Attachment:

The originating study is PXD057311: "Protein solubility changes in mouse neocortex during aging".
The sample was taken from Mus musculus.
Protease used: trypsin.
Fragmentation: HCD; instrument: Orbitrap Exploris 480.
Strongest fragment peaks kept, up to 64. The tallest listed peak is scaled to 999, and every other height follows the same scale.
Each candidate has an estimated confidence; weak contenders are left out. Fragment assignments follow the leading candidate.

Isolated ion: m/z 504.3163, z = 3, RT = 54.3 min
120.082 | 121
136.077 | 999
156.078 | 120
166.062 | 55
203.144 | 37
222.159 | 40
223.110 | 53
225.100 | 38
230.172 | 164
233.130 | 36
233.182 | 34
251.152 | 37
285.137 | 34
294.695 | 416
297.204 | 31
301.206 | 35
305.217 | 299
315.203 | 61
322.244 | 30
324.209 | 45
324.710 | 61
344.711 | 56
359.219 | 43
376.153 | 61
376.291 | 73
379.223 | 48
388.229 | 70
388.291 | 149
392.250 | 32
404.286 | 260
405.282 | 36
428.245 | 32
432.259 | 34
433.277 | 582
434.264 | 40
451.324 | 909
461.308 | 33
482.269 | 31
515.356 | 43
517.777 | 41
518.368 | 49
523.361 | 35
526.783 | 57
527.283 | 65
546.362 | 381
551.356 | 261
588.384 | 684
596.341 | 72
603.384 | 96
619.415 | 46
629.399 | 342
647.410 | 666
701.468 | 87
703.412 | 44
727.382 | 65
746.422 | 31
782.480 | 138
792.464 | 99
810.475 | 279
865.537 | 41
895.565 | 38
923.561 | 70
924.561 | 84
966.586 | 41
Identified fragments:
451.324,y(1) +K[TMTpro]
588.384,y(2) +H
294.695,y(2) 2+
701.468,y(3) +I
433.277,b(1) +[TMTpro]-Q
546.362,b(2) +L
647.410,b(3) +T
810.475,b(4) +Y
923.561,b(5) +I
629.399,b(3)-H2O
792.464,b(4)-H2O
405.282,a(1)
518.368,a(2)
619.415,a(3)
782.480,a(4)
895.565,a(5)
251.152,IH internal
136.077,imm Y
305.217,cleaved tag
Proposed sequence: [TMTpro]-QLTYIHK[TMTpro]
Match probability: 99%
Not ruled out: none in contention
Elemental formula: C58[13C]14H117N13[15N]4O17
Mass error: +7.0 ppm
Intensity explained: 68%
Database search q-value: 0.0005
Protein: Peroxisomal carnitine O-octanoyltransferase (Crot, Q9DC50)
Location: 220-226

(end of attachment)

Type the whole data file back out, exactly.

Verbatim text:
The originating study is PXD057311: "Protein solubility changes in mouse neocortex during aging".
The sample was taken from Mus musculus.
Protease used: trypsin.
Fragmentation: HCD; instrument: Orbitrap Exploris 480.
Strongest fragment peaks kept, up to 64. The tallest listed peak is scaled to 999, and every other height follows the same scale.
Each candidate has an estimated confidence; weak contenders are left out. Fragment assignments follow the leading candidate.

Isolated ion: m/z 504.3163, z = 3, RT = 54.3 min
120.082 | 121
136.077 | 999
156.078 | 120
166.062 | 55
203.144 | 37
222.159 | 40
223.110 | 53
225.100 | 38
230.172 | 164
233.130 | 36
233.182 | 34
251.152 | 37
285.137 | 34
294.695 | 416
297.204 | 31
301.206 | 35
305.217 | 299
315.203 | 61
322.244 | 30
324.209 | 45
324.710 | 61
344.711 | 56
359.219 | 43
376.153 | 61
376.291 | 73
379.223 | 48
388.229 | 70
388.291 | 149
392.250 | 32
404.286 | 260
405.282 | 36
428.245 | 32
432.259 | 34
433.277 | 582
434.264 | 40
451.324 | 909
461.308 | 33
482.269 | 31
515.356 | 43
517.777 | 41
518.368 | 49
523.361 | 35
526.783 | 57
527.283 | 65
546.362 | 381
551.356 | 261
588.384 | 684
596.341 | 72
603.384 | 96
619.415 | 46
629.399 | 342
647.410 | 666
701.468 | 87
703.412 | 44
727.382 | 65
746.422 | 31
782.480 | 138
792.464 | 99
810.475 | 279
865.537 | 41
895.565 | 38
923.561 | 70
924.561 | 84
966.586 | 41
Identified fragments:
451.324,y(1) +K[TMTpro]
588.384,y(2) +H
294.695,y(2) 2+
701.468,y(3) +I
433.277,b(1) +[TMTpro]-Q
546.362,b(2) +L
647.410,b(3) +T
810.475,b(4) +Y
923.561,b(5) +I
629.399,b(3)-H2O
792.464,b(4)-H2O
405.282,a(1)
518.368,a(2)
619.415,a(3)
782.480,a(4)
895.565,a(5)
251.152,IH internal
136.077,imm Y
305.217,cleaved tag
Proposed sequence: [TMTpro]-QLTYIHK[TMTpro]
Match probability: 99%
Not ruled out: none in contention
Elemental formula: C58[13C]14H117N13[15N]4O17
Mass error: +7.0 ppm
Intensity explained: 68%
Database search q-value: 0.0005
Protein: Peroxisomal carnitine O-octanoyltransferase (Crot, Q9DC50)
Location: 220-226